Desmoplastic small round cell tumour is a rare type of soft tissue sarcoma, which is a type of cancer.
It can occur anywhere throughout the body. But, it almost always occurs in the abdomen (tummy) and is very rare in other parts of the body.
It’s often associated with children and young adults up to the age of 30. It’s also much more common in males than females.
Sometimes, chromosomes in cells can break and re-join together in the wrong way. Some scientists think that this can cause desmoplastic small round cell tumour. Researchers are still trying to find out why this happens and whether this does cause it.
There are an average of 12 cases of desmoplastic small round cell tumour diagnosed every year in England.
Although it can affect anyone of any age, the median age at diagnosis is 23 years old.
For more information on these statistics, you can visit our soft tissue sarcoma data hub.
Signs and symptoms
Symptoms of desmoplastic small round cell tumour can vary depending on the size and location of your tumour.
Before you are diagnosed, you may experience all, some or none of these symptoms:
- A lump or swelling in the body, almost always in the abdomen
- This lump can grow very quickly, and is often painful
- Abdominal pain and swelling
- Unexplained weight gain
- Difficulty urinating or constipation
If you have any of these symptoms, you should visit your GP.
A specialist doctor will diagnose desmoplastic small round cell tumour through a series of tests. These may include:
- Physical examination – looking at and feeling any lump.
- A scan – taking pictures of the inside of the body using scans such as CT or MRI scans.
- A biopsy – taking and testing a sample of the tumour. A doctor will look to see if the biopsy looks like desmoplastic small round cell tumour and whether it contains the chromosome error.
To read more about these scans and tests, click here.
The first treatment method for desmoplastic small round cell tumour is surgery. The surgeon will remove the tumour and will aim to take out an area of normal tissue too – also called “taking a margin”. This is to make sure the surgeon removes all the cancer.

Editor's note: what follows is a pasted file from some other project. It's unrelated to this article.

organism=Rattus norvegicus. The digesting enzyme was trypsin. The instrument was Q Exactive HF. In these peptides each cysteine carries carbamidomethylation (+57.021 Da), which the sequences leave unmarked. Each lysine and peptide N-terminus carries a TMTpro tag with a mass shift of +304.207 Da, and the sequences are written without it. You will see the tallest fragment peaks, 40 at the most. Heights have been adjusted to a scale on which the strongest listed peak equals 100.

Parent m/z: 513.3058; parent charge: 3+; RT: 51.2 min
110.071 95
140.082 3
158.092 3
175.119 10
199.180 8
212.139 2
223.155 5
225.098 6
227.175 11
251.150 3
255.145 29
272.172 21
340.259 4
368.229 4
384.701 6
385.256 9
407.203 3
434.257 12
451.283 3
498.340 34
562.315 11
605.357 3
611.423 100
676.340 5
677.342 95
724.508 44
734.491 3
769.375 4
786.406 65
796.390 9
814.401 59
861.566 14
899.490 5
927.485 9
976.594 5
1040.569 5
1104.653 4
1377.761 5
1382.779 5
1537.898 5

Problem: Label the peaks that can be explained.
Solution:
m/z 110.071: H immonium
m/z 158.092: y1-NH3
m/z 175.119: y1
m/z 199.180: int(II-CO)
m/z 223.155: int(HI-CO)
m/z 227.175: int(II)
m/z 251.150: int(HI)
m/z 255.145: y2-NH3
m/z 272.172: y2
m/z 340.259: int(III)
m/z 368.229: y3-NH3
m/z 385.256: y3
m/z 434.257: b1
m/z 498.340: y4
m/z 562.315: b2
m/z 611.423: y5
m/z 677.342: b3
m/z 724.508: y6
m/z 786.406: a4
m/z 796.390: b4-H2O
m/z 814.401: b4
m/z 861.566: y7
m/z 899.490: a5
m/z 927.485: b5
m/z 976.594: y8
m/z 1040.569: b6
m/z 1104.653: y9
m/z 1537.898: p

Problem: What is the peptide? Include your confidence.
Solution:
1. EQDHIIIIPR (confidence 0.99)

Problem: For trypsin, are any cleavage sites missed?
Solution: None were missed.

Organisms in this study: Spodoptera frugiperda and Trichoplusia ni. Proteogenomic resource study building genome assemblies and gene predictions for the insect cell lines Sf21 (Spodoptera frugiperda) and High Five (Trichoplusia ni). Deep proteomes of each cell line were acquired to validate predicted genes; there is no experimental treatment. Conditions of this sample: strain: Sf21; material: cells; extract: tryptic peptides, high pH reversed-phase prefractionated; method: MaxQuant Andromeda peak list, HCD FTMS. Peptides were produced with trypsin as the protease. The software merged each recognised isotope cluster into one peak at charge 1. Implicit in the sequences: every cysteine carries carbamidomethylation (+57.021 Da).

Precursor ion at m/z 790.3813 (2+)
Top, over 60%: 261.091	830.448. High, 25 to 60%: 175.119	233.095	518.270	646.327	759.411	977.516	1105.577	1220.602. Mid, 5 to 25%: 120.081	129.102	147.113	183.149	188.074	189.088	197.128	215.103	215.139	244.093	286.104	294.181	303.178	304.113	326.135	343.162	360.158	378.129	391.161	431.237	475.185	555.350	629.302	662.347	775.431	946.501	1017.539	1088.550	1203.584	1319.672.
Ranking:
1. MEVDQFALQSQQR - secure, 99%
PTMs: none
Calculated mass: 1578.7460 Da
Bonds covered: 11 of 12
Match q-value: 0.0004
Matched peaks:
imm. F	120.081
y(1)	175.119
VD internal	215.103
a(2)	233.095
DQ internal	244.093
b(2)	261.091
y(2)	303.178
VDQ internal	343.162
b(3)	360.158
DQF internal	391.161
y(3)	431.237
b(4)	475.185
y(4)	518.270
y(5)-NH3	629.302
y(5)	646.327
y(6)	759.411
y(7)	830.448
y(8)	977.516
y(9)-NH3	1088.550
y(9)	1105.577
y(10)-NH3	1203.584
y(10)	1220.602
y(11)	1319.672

- This treatment uses high-energy radiation to destroy cancer cells.
- You may have radiotherapy either before or after surgery.
- Before surgery, radiotherapy aims to shrink the tumour, making it easier to remove.
- After surgery, radiotherapy aims to kill any cancer cells that surgery didn’t remove.
This treatment uses anti-cancer drugs to destroy cancer cells. Doctors may use it if you can’t have surgery or if you have a high risk of cancer returning. They might also use it if your cancer has spread (metastasis).
You may also have chemotherapy before surgery. It aims to shrink the cancer before surgery, making it easier to remove.
Targeted and experimental therapies
Researchers have been learning more about treatments known as “targeted therapies” and “immunotherapies”.
Targeted therapy is a treatment that stops cancer cells from growing and spreading. It targets specific characteristics within the cells.
Immunotherapy is a treatment that helps your immune system kill cancer cells.
Clinical trials have found that some targeted and immunotherapies work well for desmoplastic small round cell tumour. But, more research and trials are needed before these treatments are approved.
You might have a chance to join a study that looks into new ways to diagnose, treat, or use medications. Some studies also look at the care and well-being of patients. Your doctor or nurse can tell you about opportunities to join a clinical trial.
There are trials currently recruiting patients with desmoplastic small round cell tumour. For more information, please follow this link.
After treatment, you will have regular follow-up appointments for several years. You should receive a follow-up schedule from your sarcoma clinical nurse specialist. The follow-ups will usually include:
- A chance to discuss symptoms.
- An examination to look for any signs of the cancer returning. This may include scans such as CT or MRI scans.
- A chest x-ray to rule out any secondary cancers occurring in the lungs.
After treating a previous tumour, desmoplastic small round cell tumour can come back in the same place. This is known as a “local recurrence.”
If the cancer reappears, you should have treatment as quickly as possible. Your treatment plan may include more surgery or radiotherapy, depending on what you need. You can check for recurrences by examining yourself. Your doctor or sarcoma nurse can tell you what to look for.
If the possibility of your cancer returning is a concern, please reach out to your doctor or nurse. They might move your follow-up appointment date earlier to look into your concerns.
What if my cancer spreads to another part of my body?
A recurrence of desmoplastic small round cell tumour may be accompanied by cancer in other parts of the body. This is called “metastasis” or “secondary cancer”. Some people are diagnosed with sarcoma because their tumour has spread before the main tumour is found. Some patients may develop secondary cancers in the lungs. So you can check for this, a chest x-ray is done during follow-up appointments.
Secondary cancers may also appear in the liver and bones. If you have advanced cancer, your treatment may involve surgery, radiotherapy, or other therapies. Doctors will evaluate your treatment on a case-by-case basis.
Last reviewed: 19 October 2023
Next review due: 19 October 2026